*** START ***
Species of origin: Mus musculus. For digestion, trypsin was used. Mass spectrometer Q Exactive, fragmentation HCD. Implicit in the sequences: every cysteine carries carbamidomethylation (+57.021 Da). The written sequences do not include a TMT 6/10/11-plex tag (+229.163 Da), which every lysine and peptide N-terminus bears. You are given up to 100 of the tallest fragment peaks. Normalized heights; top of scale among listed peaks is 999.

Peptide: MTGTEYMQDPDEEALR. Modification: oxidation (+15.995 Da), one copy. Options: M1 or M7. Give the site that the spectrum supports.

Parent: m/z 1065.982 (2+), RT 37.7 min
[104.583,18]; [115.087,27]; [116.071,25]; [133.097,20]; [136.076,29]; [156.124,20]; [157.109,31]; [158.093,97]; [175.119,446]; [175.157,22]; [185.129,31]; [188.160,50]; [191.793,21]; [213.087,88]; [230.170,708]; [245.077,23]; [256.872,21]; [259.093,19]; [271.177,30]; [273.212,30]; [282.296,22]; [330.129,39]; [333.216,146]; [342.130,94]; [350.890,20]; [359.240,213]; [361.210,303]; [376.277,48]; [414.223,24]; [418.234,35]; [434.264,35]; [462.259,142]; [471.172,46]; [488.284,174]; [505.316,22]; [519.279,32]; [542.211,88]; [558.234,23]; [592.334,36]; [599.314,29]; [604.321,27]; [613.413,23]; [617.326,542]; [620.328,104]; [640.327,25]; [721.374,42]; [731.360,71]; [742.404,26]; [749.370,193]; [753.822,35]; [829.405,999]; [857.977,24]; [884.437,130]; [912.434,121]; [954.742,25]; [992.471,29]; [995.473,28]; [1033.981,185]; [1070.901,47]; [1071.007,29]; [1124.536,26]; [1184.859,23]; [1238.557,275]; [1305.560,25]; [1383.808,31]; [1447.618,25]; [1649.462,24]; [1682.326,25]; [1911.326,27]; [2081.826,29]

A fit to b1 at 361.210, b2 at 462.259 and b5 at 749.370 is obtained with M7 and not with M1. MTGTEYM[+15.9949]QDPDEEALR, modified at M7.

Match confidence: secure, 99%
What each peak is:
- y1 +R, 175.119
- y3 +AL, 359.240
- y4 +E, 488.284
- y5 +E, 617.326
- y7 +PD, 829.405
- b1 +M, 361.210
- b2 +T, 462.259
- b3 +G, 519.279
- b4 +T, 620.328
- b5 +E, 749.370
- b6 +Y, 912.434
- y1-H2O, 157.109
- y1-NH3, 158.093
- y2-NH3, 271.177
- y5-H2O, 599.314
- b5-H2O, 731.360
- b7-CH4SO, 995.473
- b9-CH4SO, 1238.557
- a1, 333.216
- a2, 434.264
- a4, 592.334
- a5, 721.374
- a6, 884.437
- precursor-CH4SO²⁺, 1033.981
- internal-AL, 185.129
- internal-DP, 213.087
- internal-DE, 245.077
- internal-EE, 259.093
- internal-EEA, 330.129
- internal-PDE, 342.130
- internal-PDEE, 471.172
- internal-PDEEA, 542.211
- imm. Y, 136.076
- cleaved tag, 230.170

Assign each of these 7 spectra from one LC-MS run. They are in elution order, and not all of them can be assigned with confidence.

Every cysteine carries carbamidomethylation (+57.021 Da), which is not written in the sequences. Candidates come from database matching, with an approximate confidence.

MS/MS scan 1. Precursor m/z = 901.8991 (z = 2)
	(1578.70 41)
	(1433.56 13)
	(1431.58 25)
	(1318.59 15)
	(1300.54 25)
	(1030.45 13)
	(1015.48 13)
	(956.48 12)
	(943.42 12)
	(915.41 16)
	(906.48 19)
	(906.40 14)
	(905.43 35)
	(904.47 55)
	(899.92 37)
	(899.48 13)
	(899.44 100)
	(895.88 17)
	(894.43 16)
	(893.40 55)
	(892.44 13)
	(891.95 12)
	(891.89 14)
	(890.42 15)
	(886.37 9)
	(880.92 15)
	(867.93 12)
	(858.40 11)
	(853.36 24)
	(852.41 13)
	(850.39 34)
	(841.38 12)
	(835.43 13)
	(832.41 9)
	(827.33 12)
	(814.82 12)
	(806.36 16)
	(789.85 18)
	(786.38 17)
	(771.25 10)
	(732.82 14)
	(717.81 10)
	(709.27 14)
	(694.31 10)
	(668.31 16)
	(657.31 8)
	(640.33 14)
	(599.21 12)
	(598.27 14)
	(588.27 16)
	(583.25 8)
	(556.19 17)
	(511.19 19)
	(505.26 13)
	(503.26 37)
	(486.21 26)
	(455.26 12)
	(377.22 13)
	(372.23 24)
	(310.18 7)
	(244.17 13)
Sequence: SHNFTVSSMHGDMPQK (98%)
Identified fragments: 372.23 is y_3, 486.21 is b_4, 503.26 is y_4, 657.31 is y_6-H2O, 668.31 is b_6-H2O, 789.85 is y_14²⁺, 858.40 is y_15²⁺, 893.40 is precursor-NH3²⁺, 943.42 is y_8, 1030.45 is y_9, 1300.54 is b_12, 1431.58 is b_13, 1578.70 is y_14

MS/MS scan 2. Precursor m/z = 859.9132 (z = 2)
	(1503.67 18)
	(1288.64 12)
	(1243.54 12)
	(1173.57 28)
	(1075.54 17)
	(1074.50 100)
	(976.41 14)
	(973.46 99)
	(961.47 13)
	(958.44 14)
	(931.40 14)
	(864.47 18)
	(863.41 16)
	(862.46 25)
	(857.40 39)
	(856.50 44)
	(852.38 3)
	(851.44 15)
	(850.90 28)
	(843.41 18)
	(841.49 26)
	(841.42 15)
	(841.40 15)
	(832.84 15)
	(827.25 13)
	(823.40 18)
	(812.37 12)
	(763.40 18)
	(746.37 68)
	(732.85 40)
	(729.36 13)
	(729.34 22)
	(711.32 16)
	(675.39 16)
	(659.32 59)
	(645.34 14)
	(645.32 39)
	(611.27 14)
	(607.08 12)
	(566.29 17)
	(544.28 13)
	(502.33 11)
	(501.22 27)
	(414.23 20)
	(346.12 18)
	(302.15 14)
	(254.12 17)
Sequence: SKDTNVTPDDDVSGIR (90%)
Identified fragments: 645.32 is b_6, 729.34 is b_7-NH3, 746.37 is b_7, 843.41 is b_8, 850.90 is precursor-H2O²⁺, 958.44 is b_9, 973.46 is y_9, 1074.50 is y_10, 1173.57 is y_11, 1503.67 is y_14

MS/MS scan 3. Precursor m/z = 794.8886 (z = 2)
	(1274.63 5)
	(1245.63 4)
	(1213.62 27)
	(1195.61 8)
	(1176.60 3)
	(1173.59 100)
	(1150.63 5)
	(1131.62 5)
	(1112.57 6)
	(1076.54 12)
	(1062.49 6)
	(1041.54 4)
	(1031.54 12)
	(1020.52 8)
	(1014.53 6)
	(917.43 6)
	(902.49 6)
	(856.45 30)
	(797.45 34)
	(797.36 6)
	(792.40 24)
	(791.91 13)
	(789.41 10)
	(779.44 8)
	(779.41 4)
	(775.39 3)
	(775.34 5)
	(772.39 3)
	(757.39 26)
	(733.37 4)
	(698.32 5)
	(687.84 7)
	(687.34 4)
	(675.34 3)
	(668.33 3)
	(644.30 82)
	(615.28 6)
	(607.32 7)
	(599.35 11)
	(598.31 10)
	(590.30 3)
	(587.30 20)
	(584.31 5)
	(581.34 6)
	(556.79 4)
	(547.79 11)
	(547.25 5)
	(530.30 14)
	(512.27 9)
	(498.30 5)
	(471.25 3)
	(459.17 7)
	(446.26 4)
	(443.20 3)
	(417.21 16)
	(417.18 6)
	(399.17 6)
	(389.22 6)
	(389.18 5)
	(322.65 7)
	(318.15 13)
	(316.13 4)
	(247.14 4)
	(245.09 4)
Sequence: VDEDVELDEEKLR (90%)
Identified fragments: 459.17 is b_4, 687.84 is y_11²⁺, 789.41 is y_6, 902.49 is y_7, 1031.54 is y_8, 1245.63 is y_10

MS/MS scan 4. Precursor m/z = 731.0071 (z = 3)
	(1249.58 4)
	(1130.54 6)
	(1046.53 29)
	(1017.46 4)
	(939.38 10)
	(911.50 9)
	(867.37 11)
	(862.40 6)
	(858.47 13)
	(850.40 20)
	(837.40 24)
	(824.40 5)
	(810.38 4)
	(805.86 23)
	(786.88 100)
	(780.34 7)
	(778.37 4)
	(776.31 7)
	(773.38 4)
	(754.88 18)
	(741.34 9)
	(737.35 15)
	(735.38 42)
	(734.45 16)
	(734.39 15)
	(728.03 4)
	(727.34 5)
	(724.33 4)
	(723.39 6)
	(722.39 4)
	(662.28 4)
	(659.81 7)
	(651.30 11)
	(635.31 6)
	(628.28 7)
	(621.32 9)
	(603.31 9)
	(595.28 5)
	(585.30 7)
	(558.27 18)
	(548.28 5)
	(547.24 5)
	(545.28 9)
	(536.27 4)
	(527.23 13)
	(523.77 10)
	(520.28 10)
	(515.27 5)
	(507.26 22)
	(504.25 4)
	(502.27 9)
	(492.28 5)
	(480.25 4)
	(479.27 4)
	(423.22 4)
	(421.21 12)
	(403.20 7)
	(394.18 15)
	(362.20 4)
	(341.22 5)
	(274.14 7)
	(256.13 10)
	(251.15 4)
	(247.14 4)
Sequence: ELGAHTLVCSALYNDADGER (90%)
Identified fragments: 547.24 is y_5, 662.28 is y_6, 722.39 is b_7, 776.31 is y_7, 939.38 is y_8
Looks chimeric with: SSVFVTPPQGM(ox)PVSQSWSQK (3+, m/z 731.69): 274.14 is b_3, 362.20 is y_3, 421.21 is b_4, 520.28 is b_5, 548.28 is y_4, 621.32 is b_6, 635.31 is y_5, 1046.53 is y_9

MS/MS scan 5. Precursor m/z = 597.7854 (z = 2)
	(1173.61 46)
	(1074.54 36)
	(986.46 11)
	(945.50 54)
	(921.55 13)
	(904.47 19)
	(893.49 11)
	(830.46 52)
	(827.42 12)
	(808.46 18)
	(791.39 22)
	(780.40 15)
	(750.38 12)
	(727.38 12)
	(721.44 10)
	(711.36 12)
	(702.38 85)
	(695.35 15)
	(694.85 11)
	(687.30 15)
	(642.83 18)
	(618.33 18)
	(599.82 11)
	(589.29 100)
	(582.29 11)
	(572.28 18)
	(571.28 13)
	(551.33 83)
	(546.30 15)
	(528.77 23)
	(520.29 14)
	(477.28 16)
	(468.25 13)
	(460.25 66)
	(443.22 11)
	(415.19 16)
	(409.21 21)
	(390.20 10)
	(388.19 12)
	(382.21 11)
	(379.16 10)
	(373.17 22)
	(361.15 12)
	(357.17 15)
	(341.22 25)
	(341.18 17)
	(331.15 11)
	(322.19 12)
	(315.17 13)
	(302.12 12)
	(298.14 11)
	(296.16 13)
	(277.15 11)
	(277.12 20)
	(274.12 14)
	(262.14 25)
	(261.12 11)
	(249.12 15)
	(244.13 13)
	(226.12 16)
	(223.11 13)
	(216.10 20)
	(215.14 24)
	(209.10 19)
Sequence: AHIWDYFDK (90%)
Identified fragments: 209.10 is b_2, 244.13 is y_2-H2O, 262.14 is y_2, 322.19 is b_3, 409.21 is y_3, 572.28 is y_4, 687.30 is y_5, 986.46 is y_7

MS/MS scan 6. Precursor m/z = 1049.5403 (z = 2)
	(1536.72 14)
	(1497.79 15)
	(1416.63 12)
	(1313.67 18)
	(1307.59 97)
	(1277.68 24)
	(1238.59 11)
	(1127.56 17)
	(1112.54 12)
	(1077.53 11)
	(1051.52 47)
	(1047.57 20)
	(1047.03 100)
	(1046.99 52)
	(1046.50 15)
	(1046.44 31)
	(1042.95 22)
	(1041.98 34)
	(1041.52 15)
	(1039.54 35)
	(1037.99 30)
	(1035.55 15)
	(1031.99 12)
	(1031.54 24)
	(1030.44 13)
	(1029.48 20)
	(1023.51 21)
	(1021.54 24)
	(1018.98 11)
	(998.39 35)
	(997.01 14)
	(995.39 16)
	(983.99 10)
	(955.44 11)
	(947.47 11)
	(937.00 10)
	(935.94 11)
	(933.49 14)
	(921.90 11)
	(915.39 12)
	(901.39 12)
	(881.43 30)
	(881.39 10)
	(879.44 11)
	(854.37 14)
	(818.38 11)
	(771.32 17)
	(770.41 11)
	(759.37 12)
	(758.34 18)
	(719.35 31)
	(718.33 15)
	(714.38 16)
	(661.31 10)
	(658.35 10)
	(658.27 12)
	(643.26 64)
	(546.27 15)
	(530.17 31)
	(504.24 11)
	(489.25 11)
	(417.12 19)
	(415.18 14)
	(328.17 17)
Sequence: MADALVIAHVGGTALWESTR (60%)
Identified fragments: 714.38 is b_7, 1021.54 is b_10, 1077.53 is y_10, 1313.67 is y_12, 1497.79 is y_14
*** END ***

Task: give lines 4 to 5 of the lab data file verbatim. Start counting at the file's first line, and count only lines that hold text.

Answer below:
[104.583,18]; [115.087,27]; [116.071,25]; [133.097,20]; [136.076,29]; [156.124,20]; [157.109,31]; [158.093,97]; [175.119,446]; [175.157,22]; [185.129,31]; [188.160,50]; [191.793,21]; [213.087,88]; [230.170,708]; [245.077,23]; [256.872,21]; [259.093,19]; [271.177,30]; [273.212,30]; [282.296,22]; [330.129,39]; [333.216,146]; [342.130,94]; [350.890,20]; [359.240,213]; [361.210,303]; [376.277,48]; [414.223,24]; [418.234,35]; [434.264,35]; [462.259,142]; [471.172,46]; [488.284,174]; [505.316,22]; [519.279,32]; [542.211,88]; [558.234,23]; [592.334,36]; [599.314,29]; [604.321,27]; [613.413,23]; [617.326,542]; [620.328,104]; [640.327,25]; [721.374,42]; [731.360,71]; [742.404,26]; [749.370,193]; [753.822,35]; [829.405,999]; [857.977,24]; [884.437,130]; [912.434,121]; [954.742,25]; [992.471,29]; [995.473,28]; [1033.981,185]; [1070.901,47]; [1071.007,29]; [1124.536,26]; [1184.859,23]; [1238.557,275]; [1305.560,25]; [1383.808,31]; [1447.618,25]; [1649.462,24]; [1682.326,25]; [1911.326,27]; [2081.826,29]

A fit to b1 at 361.210, b2 at 462.259 and b5 at 749.370 is obtained with M7 and not with M1. MTGTEYM[+15.9949]QDPDEEALR, modified at M7.